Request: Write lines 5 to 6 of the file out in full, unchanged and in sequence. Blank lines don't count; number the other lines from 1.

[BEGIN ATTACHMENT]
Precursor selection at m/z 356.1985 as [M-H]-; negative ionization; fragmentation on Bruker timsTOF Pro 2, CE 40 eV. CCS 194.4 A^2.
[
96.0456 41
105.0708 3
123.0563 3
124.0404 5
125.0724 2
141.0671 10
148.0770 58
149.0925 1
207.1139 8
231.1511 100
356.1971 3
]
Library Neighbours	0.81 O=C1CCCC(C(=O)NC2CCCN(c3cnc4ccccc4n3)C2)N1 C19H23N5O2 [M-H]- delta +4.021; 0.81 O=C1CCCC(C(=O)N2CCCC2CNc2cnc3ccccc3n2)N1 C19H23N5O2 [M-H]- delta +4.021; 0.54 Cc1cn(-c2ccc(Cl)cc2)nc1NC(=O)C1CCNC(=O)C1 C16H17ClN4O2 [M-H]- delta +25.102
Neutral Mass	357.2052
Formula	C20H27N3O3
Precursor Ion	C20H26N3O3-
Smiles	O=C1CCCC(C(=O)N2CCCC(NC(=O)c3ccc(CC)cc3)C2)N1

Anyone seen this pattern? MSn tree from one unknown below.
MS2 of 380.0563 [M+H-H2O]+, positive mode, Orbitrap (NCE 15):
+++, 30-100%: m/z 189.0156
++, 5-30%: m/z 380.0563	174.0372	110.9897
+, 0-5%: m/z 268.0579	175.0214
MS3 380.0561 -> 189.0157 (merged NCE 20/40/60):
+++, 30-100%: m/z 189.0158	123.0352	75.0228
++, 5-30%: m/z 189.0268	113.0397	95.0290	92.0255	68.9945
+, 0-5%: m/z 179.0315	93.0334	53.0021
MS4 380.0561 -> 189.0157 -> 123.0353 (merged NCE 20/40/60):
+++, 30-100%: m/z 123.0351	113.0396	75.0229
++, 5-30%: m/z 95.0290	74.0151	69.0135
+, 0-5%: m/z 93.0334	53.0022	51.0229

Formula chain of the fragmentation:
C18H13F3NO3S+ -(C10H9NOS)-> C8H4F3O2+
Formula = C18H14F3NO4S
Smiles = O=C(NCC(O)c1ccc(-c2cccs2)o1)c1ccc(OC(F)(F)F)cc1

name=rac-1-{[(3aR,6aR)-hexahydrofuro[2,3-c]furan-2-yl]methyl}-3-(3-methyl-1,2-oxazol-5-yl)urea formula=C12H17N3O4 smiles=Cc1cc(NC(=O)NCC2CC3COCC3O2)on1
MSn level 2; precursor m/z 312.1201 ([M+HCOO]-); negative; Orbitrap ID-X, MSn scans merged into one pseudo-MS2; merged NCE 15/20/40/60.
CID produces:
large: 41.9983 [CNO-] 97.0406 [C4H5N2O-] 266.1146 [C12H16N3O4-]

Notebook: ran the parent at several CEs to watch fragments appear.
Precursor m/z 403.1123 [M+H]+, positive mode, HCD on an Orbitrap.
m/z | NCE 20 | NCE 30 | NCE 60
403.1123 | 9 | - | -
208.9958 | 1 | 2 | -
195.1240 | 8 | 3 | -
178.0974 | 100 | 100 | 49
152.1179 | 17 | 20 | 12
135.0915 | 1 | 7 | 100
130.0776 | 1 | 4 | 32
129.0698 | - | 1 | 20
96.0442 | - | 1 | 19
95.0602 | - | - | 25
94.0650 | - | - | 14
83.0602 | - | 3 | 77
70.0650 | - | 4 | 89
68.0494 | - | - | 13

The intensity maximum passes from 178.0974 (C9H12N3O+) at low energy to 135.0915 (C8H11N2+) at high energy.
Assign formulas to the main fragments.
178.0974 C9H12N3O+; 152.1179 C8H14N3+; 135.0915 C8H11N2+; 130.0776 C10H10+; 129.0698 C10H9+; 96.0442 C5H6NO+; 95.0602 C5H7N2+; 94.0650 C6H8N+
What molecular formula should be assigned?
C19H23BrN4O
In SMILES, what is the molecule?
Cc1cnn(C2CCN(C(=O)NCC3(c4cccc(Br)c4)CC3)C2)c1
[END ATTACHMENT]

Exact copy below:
123.0563 3
124.0404 5